Although the mechanisms whereby varicoceles cause impairment in sperm production and semen quality remain theoretical, the statistical association between varicocele and male infertility is unquestionable. Furthermore, improvement in semen quality after varicocele correction has been repeatedly demonstrated.
The resultant improvement in semen quality occurs in close to 70% of patients, and the pregnancy rate is as high as 40%. Correction of varicoceles has been shown to improve sperm motility, density, and shape (morphology), but also specific functional sperm defects including oxidative damage (ROS) and breaks in DNA. Studies have also shown the return of motile sperm after varicocele repair in patients who have a complete absence of sperm on semen analysis (azoospermia). Varicocele treatment improves pregnancy and live birth rates among couples undergoing intrauterine insemination (IUI) and in vitro fertilization (IVF) with intracytoplasmic sperm injection (ICSI) for male factor infertility. The chance of miscarriage has also been reported to be decreased if varicoceles are treated before assisted reproduction.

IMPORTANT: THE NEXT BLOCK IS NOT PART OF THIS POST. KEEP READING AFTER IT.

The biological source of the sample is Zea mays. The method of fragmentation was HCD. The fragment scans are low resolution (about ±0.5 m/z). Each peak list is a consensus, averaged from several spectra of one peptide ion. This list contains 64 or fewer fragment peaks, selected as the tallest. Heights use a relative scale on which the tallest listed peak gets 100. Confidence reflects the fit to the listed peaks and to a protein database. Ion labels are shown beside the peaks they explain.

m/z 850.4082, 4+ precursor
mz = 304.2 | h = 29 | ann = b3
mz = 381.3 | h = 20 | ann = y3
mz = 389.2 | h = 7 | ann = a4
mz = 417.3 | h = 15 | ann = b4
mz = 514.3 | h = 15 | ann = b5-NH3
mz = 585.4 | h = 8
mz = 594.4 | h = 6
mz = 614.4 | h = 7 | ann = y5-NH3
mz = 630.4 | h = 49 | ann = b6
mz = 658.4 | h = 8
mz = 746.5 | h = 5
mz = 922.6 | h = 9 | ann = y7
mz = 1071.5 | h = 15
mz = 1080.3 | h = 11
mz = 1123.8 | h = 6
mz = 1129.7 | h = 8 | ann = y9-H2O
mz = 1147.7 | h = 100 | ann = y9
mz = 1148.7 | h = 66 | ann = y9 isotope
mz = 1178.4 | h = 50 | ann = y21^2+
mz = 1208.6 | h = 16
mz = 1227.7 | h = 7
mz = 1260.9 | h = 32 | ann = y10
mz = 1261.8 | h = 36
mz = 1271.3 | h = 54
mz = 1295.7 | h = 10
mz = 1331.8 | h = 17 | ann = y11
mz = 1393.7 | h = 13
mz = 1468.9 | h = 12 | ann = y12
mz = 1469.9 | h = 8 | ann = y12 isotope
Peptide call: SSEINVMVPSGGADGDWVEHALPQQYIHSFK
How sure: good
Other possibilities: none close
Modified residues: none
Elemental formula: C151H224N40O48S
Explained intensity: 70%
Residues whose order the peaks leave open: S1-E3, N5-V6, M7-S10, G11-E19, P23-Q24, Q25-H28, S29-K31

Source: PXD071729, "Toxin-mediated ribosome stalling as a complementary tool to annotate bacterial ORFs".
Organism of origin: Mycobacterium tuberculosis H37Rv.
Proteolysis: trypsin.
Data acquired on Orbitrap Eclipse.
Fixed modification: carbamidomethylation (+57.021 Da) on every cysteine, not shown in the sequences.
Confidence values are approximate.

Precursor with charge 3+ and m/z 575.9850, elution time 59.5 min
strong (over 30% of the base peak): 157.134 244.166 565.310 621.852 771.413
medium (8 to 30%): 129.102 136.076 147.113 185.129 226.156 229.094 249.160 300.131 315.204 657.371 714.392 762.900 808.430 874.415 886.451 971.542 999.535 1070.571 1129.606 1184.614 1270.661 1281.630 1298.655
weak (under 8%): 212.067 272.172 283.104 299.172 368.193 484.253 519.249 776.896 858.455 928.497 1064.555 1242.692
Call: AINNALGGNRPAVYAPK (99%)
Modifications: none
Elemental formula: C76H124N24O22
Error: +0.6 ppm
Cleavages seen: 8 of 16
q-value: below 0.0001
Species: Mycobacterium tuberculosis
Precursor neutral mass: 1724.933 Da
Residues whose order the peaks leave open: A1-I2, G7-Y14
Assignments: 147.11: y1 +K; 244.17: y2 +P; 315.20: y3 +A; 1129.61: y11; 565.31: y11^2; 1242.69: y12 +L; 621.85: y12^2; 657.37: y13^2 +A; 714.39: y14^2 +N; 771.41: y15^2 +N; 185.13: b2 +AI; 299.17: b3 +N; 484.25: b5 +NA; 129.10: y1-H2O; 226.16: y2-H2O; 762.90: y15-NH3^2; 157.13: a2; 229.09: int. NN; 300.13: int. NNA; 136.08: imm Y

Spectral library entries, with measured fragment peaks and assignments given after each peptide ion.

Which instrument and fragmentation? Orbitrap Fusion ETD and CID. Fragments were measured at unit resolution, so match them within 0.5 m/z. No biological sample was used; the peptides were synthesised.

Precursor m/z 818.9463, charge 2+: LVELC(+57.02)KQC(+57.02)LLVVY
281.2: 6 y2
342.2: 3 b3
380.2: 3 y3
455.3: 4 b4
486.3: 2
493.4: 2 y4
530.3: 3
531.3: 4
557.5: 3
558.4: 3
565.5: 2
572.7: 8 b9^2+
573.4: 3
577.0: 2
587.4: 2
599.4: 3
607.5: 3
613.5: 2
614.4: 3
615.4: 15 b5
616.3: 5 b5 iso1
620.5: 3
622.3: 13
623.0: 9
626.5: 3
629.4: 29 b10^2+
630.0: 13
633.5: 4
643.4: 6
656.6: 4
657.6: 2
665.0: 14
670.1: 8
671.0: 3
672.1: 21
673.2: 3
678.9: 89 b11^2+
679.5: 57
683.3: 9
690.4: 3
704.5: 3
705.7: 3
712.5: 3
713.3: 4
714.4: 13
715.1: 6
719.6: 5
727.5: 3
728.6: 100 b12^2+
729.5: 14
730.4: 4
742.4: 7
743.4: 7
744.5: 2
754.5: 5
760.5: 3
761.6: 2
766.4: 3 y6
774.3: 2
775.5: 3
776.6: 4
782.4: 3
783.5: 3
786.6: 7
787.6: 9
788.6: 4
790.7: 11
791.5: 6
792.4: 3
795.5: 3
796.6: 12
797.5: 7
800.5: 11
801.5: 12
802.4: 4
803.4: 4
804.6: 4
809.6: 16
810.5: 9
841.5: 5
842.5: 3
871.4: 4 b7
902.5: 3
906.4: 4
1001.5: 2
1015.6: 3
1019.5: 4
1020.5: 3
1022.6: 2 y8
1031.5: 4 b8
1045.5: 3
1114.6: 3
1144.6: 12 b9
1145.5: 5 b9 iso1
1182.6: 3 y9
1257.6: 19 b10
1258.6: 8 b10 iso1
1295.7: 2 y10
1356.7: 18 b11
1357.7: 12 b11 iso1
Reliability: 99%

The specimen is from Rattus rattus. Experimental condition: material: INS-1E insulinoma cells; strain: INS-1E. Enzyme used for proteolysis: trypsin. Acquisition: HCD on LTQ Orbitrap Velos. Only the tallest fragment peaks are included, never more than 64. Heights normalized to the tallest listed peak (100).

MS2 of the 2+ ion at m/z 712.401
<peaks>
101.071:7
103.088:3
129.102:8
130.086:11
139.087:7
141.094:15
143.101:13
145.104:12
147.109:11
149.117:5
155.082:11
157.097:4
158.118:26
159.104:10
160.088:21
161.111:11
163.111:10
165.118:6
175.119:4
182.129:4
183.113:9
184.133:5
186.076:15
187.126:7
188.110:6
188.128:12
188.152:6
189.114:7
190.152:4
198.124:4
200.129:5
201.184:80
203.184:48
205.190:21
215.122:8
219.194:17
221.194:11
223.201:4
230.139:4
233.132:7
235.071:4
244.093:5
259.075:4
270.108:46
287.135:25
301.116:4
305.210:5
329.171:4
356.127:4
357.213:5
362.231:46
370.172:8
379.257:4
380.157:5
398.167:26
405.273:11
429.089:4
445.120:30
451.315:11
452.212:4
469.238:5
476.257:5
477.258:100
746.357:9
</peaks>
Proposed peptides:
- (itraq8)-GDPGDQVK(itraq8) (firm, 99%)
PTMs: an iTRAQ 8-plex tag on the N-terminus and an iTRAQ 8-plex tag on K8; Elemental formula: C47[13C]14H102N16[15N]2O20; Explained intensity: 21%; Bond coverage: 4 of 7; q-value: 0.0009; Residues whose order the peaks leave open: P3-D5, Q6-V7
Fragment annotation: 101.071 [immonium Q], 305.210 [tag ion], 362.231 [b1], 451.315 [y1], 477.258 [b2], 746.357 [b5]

On average, pregnancy occurs 6–9 months following surgery. The first semen analysis is obtained at 3–4 months because spermatogenesis (the formation of sperm) takes about 3 months for mature sperm to develop.
The scrotal varicocele remains the most correctable factor when treating poor semen quality. Therefore, when present in the infertile male who demonstrates abnormalities of semen quality, surgical correction should be strongly considered. The side effects following varicocele repair are remarkably, and successful surgery will often increase the chance for eventual pregnancy in the infertile couple.